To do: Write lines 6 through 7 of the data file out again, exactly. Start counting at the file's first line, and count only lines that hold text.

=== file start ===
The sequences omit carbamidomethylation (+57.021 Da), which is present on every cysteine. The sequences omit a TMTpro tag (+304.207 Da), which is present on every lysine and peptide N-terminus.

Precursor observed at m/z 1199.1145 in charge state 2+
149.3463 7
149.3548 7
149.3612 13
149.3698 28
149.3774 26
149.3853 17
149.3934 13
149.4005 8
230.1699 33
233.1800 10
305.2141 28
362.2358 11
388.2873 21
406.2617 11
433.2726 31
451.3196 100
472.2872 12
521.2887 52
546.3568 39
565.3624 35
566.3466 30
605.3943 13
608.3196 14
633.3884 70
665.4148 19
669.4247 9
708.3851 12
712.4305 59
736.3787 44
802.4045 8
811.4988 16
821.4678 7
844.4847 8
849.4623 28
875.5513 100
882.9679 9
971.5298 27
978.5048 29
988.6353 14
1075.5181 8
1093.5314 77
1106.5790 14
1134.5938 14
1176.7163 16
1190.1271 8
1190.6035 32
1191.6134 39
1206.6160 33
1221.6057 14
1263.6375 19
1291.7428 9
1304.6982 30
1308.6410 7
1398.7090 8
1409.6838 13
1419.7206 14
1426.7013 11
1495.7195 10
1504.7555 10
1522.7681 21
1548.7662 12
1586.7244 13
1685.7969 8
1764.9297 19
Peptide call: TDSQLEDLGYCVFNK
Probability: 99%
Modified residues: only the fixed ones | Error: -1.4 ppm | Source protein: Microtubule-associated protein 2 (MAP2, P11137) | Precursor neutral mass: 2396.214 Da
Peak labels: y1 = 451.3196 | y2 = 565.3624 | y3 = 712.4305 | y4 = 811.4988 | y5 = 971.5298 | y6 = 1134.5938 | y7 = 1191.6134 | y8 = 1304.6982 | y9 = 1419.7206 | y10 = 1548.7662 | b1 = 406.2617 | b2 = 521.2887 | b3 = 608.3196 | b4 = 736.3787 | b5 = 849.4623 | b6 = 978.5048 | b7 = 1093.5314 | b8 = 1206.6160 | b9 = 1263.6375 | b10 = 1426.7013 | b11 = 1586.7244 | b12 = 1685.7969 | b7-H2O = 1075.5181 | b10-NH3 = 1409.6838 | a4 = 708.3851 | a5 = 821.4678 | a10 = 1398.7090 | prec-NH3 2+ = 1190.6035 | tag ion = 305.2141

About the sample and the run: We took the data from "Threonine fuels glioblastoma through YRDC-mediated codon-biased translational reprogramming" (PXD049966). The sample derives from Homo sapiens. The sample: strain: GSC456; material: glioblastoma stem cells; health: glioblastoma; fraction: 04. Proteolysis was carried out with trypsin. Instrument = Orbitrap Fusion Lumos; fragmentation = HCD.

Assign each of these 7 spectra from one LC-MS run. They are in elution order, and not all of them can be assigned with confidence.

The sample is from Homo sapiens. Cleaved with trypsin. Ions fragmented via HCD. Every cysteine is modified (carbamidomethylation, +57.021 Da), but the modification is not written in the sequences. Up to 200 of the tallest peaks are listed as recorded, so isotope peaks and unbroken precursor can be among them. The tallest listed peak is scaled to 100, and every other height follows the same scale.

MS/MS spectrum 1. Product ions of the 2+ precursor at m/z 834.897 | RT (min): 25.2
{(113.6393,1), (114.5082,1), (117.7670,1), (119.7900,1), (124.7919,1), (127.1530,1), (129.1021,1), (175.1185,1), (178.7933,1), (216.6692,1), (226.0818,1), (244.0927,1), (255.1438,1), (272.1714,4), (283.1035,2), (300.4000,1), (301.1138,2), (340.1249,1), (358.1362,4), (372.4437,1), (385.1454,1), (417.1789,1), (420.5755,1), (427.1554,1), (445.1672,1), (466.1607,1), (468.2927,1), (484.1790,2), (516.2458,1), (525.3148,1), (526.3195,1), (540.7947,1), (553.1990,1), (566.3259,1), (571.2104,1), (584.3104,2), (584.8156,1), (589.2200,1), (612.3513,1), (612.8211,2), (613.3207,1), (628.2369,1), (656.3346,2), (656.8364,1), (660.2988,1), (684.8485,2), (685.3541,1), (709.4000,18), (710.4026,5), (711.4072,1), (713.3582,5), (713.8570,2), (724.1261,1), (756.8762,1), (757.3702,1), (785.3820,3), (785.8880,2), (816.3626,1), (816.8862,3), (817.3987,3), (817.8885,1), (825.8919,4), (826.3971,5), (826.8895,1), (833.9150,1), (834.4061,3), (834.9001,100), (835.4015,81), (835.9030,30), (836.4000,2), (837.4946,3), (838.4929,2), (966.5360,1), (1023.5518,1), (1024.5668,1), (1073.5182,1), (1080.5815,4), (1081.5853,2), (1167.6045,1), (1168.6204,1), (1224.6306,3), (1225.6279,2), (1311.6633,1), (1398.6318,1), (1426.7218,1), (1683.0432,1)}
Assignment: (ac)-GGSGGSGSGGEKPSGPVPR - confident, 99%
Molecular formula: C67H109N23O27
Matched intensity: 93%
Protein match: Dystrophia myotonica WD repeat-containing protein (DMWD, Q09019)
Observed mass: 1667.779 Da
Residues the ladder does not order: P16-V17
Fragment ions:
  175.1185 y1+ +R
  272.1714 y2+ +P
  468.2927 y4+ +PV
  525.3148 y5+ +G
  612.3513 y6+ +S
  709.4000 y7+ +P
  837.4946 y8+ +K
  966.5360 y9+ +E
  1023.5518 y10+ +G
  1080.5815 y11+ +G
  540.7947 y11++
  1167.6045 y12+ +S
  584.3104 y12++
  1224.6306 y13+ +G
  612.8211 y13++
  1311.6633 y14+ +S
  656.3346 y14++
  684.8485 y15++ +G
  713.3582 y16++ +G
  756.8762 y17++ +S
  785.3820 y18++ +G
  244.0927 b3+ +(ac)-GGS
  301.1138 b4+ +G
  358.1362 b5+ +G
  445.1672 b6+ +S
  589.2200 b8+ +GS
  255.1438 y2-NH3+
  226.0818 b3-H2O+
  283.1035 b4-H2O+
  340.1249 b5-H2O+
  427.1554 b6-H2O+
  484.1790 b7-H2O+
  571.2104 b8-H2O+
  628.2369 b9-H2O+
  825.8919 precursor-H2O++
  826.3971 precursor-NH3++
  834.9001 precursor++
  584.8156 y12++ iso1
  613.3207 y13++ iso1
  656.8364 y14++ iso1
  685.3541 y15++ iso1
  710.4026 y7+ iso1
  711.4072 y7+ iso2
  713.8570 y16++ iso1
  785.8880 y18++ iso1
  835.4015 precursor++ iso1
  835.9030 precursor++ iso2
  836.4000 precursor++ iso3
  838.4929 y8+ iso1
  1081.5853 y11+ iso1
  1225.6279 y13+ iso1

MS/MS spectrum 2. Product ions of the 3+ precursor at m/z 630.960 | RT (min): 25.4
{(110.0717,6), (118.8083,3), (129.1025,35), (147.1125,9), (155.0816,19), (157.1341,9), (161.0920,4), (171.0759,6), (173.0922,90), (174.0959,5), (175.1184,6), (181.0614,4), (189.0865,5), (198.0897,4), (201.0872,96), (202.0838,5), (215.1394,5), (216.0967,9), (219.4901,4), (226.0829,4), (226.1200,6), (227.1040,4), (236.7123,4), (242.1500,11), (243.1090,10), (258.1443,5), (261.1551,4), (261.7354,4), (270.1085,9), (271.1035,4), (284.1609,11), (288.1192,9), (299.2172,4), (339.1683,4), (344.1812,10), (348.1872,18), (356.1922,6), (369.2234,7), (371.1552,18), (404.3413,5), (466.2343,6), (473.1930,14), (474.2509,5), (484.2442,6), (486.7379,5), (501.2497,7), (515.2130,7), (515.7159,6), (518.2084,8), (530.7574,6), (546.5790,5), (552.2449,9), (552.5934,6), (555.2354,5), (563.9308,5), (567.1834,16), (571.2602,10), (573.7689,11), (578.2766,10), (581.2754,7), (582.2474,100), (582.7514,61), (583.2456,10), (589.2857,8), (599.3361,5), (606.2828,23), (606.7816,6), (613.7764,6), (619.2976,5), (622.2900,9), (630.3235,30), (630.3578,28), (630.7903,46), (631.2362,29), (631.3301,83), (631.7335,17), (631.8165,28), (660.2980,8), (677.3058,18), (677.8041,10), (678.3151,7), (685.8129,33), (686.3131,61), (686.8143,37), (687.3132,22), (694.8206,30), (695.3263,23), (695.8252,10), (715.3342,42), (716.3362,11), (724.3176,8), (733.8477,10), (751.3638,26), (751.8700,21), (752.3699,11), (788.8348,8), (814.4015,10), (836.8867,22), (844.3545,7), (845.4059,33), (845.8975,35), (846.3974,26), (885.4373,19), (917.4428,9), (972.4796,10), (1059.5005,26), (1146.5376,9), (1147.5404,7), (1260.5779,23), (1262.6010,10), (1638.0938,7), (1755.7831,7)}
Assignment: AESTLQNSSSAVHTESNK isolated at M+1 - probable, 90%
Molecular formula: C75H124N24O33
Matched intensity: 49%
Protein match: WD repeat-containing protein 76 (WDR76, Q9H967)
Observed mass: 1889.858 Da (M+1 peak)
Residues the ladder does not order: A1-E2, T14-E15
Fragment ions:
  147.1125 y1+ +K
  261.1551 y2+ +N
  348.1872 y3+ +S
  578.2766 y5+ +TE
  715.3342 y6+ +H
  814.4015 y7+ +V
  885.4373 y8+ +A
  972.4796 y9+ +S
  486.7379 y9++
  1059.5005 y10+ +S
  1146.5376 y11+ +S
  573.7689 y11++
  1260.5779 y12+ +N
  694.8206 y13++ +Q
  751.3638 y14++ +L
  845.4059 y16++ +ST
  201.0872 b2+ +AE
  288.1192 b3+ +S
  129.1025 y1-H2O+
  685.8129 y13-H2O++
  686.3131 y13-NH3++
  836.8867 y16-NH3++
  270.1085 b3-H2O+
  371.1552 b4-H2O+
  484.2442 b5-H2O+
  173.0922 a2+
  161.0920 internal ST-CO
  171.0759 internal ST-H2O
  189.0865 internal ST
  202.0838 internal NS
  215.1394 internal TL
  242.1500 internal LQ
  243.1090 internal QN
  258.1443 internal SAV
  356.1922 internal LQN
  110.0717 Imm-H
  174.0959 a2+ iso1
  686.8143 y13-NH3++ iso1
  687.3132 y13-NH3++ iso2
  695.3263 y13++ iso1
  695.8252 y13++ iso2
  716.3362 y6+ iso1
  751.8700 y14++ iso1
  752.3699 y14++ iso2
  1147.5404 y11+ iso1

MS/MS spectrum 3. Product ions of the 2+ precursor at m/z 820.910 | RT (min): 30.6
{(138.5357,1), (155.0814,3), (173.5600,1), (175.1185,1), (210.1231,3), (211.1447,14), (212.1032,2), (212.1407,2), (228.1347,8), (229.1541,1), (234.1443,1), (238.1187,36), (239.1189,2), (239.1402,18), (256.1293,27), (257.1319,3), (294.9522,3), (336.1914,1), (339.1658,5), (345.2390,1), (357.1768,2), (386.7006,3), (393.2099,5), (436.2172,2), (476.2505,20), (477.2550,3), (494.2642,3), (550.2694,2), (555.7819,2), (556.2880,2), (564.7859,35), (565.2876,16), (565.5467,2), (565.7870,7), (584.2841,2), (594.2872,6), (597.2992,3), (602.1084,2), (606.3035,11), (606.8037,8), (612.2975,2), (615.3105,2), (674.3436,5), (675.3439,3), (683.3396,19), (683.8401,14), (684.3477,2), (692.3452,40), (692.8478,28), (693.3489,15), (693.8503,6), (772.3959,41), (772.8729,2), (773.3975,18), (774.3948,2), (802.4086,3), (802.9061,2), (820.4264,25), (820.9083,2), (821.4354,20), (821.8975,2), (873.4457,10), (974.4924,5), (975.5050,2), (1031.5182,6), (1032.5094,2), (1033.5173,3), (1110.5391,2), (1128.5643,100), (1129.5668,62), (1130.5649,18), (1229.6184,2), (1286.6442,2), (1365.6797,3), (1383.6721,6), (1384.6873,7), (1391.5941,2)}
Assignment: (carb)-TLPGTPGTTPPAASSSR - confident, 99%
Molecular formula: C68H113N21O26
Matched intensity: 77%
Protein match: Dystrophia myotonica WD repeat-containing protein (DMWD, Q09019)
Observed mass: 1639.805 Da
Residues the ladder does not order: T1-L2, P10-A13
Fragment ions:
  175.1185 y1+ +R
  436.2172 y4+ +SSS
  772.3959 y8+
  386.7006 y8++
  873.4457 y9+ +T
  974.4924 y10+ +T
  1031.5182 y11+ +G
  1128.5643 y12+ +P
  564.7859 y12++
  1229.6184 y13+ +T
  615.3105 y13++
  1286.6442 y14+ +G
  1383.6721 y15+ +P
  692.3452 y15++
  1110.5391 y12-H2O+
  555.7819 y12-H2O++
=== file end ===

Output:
149.3698 28
149.3774 26